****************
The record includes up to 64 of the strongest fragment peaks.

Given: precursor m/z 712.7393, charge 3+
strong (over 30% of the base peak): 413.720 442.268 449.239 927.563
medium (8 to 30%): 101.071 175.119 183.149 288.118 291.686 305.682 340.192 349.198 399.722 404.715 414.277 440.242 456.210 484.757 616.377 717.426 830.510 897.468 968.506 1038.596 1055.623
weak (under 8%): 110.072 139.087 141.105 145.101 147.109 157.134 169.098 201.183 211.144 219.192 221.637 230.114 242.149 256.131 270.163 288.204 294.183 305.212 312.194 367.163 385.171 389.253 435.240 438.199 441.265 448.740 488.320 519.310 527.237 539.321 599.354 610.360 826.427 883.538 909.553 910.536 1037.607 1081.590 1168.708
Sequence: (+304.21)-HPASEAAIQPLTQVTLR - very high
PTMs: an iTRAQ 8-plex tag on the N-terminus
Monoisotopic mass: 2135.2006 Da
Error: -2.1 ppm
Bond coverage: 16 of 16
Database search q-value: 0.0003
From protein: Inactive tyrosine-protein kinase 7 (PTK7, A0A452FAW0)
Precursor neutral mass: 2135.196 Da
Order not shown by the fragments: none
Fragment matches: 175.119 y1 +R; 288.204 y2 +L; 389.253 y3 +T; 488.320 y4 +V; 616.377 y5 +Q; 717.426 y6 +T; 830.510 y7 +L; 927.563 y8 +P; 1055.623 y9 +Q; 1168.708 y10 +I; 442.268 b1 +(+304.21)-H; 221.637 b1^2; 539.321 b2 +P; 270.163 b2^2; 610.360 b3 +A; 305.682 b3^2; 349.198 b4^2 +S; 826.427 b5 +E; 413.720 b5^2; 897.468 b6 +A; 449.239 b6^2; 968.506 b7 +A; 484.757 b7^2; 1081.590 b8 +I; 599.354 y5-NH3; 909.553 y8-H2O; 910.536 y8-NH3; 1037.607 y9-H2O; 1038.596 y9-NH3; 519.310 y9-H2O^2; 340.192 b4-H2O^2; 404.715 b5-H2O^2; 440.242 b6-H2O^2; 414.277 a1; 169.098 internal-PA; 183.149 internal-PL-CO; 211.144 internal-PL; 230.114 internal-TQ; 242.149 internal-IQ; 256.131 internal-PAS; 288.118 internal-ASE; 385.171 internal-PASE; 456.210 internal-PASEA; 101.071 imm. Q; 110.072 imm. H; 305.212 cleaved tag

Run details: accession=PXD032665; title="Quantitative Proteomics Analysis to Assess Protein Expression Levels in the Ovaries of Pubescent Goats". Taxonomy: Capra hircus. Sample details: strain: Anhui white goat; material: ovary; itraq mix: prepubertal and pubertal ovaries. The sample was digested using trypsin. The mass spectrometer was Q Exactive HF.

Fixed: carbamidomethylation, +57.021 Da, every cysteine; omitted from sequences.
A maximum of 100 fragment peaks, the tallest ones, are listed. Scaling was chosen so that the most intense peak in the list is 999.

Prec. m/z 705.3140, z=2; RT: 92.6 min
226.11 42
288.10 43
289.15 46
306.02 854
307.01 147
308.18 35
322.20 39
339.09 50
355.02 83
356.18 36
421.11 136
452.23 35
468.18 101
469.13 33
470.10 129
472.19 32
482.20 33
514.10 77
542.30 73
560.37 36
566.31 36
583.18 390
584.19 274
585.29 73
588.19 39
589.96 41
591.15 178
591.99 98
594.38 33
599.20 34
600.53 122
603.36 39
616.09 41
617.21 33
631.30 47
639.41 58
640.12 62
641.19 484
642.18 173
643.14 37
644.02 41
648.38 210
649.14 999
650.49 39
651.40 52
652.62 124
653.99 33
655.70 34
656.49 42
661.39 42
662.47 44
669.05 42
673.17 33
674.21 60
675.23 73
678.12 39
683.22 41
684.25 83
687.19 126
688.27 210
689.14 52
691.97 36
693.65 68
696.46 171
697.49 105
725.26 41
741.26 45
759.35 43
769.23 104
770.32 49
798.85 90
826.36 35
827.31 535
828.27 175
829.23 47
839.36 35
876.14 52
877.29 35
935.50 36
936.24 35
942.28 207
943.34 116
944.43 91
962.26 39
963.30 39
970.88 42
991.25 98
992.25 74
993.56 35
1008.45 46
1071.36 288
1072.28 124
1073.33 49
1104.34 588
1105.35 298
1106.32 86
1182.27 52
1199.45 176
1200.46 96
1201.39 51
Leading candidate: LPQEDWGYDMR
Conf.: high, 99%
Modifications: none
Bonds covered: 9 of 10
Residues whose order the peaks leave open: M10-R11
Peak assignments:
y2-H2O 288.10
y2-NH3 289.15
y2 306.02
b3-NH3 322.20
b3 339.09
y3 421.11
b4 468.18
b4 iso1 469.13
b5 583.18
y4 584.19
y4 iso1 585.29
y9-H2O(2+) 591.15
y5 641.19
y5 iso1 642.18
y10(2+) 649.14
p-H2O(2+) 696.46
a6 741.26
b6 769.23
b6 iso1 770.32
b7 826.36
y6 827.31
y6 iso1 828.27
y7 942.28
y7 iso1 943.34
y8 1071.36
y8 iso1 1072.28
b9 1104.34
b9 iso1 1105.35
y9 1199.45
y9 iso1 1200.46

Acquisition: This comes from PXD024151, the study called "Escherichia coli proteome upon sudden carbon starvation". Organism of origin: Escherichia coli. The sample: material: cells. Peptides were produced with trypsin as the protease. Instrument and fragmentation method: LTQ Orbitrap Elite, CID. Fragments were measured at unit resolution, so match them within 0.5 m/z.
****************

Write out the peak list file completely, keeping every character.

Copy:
The record includes up to 64 of the strongest fragment peaks.

Given: precursor m/z 712.7393, charge 3+
strong (over 30% of the base peak): 413.720 442.268 449.239 927.563
medium (8 to 30%): 101.071 175.119 183.149 288.118 291.686 305.682 340.192 349.198 399.722 404.715 414.277 440.242 456.210 484.757 616.377 717.426 830.510 897.468 968.506 1038.596 1055.623
weak (under 8%): 110.072 139.087 141.105 145.101 147.109 157.134 169.098 201.183 211.144 219.192 221.637 230.114 242.149 256.131 270.163 288.204 294.183 305.212 312.194 367.163 385.171 389.253 435.240 438.199 441.265 448.740 488.320 519.310 527.237 539.321 599.354 610.360 826.427 883.538 909.553 910.536 1037.607 1081.590 1168.708
Sequence: (+304.21)-HPASEAAIQPLTQVTLR - very high
PTMs: an iTRAQ 8-plex tag on the N-terminus
Monoisotopic mass: 2135.2006 Da
Error: -2.1 ppm
Bond coverage: 16 of 16
Database search q-value: 0.0003
From protein: Inactive tyrosine-protein kinase 7 (PTK7, A0A452FAW0)
Precursor neutral mass: 2135.196 Da
Order not shown by the fragments: none
Fragment matches: 175.119 y1 +R; 288.204 y2 +L; 389.253 y3 +T; 488.320 y4 +V; 616.377 y5 +Q; 717.426 y6 +T; 830.510 y7 +L; 927.563 y8 +P; 1055.623 y9 +Q; 1168.708 y10 +I; 442.268 b1 +(+304.21)-H; 221.637 b1^2; 539.321 b2 +P; 270.163 b2^2; 610.360 b3 +A; 305.682 b3^2; 349.198 b4^2 +S; 826.427 b5 +E; 413.720 b5^2; 897.468 b6 +A; 449.239 b6^2; 968.506 b7 +A; 484.757 b7^2; 1081.590 b8 +I; 599.354 y5-NH3; 909.553 y8-H2O; 910.536 y8-NH3; 1037.607 y9-H2O; 1038.596 y9-NH3; 519.310 y9-H2O^2; 340.192 b4-H2O^2; 404.715 b5-H2O^2; 440.242 b6-H2O^2; 414.277 a1; 169.098 internal-PA; 183.149 internal-PL-CO; 211.144 internal-PL; 230.114 internal-TQ; 242.149 internal-IQ; 256.131 internal-PAS; 288.118 internal-ASE; 385.171 internal-PASE; 456.210 internal-PASEA; 101.071 imm. Q; 110.072 imm. H; 305.212 cleaved tag

Run details: accession=PXD032665; title="Quantitative Proteomics Analysis to Assess Protein Expression Levels in the Ovaries of Pubescent Goats". Taxonomy: Capra hircus. Sample details: strain: Anhui white goat; material: ovary; itraq mix: prepubertal and pubertal ovaries. The sample was digested using trypsin. The mass spectrometer was Q Exactive HF.

Fixed: carbamidomethylation, +57.021 Da, every cysteine; omitted from sequences.
A maximum of 100 fragment peaks, the tallest ones, are listed. Scaling was chosen so that the most intense peak in the list is 999.

Prec. m/z 705.3140, z=2; RT: 92.6 min
226.11 42
288.10 43
289.15 46
306.02 854
307.01 147
308.18 35
322.20 39
339.09 50
355.02 83
356.18 36
421.11 136
452.23 35
468.18 101
469.13 33
470.10 129
472.19 32
482.20 33
514.10 77
542.30 73
560.37 36
566.31 36
583.18 390
584.19 274
585.29 73
588.19 39
589.96 41
591.15 178
591.99 98
594.38 33
599.20 34
600.53 122
603.36 39
616.09 41
617.21 33
631.30 47
639.41 58
640.12 62
641.19 484
642.18 173
643.14 37
644.02 41
648.38 210
649.14 999
650.49 39
651.40 52
652.62 124
653.99 33
655.70 34
656.49 42
661.39 42
662.47 44
669.05 42
673.17 33
674.21 60
675.23 73
678.12 39
683.22 41
684.25 83
687.19 126
688.27 210
689.14 52
691.97 36
693.65 68
696.46 171
697.49 105
725.26 41
741.26 45
759.35 43
769.23 104
770.32 49
798.85 90
826.36 35
827.31 535
828.27 175
829.23 47
839.36 35
876.14 52
877.29 35
935.50 36
936.24 35
942.28 207
943.34 116
944.43 91
962.26 39
963.30 39
970.88 42
991.25 98
992.25 74
993.56 35
1008.45 46
1071.36 288
1072.28 124
1073.33 49
1104.34 588
1105.35 298
1106.32 86
1182.27 52
1199.45 176
1200.46 96
1201.39 51
Leading candidate: LPQEDWGYDMR
Conf.: high, 99%
Modifications: none
Bonds covered: 9 of 10
Residues whose order the peaks leave open: M10-R11
Peak assignments:
y2-H2O 288.10
y2-NH3 289.15
y2 306.02
b3-NH3 322.20
b3 339.09
y3 421.11
b4 468.18
b4 iso1 469.13
b5 583.18
y4 584.19
y4 iso1 585.29
y9-H2O(2+) 591.15
y5 641.19
y5 iso1 642.18
y10(2+) 649.14
p-H2O(2+) 696.46
a6 741.26
b6 769.23
b6 iso1 770.32
b7 826.36
y6 827.31
y6 iso1 828.27
y7 942.28
y7 iso1 943.34
y8 1071.36
y8 iso1 1072.28
b9 1104.34
b9 iso1 1105.35
y9 1199.45
y9 iso1 1200.46

Acquisition: This comes from PXD024151, the study called "Escherichia coli proteome upon sudden carbon starvation". Organism of origin: Escherichia coli. The sample: material: cells. Peptides were produced with trypsin as the protease. Instrument and fragmentation method: LTQ Orbitrap Elite, CID. Fragments were measured at unit resolution, so match them within 0.5 m/z.